Date Awarded


Document Type


Degree Name

Doctor of Philosophy (Ph.D.)




John Selby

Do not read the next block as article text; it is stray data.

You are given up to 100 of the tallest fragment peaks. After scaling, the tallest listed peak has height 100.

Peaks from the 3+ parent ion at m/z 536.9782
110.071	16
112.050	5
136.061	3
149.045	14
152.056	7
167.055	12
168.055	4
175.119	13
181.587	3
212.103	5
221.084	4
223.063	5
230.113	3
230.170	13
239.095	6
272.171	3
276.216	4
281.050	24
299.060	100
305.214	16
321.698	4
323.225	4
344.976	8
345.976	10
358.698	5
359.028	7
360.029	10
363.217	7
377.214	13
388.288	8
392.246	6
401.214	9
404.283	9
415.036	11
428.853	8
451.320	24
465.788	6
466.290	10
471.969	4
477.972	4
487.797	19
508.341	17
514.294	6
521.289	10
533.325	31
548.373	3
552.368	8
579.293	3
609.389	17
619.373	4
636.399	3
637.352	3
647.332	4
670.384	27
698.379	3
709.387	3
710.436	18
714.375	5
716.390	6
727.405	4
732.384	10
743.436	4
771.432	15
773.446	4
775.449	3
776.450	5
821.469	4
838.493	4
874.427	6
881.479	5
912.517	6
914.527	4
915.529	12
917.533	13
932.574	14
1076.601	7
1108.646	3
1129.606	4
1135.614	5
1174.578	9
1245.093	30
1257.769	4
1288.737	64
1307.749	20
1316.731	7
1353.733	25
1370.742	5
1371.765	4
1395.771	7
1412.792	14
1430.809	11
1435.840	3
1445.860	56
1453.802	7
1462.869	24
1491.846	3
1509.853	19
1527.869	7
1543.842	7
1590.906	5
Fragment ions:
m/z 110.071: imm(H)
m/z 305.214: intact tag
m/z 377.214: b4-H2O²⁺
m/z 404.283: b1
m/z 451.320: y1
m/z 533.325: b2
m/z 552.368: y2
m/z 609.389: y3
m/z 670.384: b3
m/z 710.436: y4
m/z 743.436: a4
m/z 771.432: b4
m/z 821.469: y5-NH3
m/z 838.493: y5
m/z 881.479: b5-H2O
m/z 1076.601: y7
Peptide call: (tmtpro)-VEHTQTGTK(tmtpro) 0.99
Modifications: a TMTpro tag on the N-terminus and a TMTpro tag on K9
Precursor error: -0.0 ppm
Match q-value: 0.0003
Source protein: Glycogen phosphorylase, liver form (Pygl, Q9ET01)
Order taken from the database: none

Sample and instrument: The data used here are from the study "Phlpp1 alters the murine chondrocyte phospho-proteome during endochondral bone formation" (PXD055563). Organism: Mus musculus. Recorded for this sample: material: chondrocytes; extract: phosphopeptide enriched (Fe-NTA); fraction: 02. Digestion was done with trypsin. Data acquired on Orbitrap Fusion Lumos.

The Seven Years' War on the Virginia and Pennsylvania frontier was a devastating struggle. About two thousand colonists died, almost as many were captured, and tens of thousands fled for safety in the east. The British and their colonists proved unable to mount an effective military defence: colonial forces proved unfit for warfare in the frontier environment and military efforts resulted only in intense discord between civil and military authorities. as a result of the destruction of the raids both Virginia and Pennsylvania were unable to contribute to the war effort in the northern theater, on the St. Lawrence, Lake Champlain, and Acadia.;The French and their Indian allies achieved this success with few resources. The French were unable to commit over a few hundred men to the Ohio Valley, while the Indians experienced an acute shortage of arms and supplies caused by the disruption of their traditional trading network. to achieve their success the French and their Indian allies did not raid randomly, but with an intentional strategy and with specific targets.;The Indians who fought on both sides, fought, not as European pawns, but with their own specific war-aims: the Susquehanna Delawares sought independence from Iroquois overlordship; the Cherokees joined the Virginians in an attempt to break the South Carolinian control of their trade; the Ohio Indians struggled to keep European settlements out of the Ohio Valley.;Eventual success for the British in the theater was achieved not by the superiority of their forces in the theater--in each regular battle British troops were routed, at Fort Necessity, Braddock's Field, and Major Grant's defeat outside Fort Duquesne in 1758--but through attrition caused by British superiority in other theaters. In particular British naval superiority deprived the French, and in turn their Indian allies, of needed supplies.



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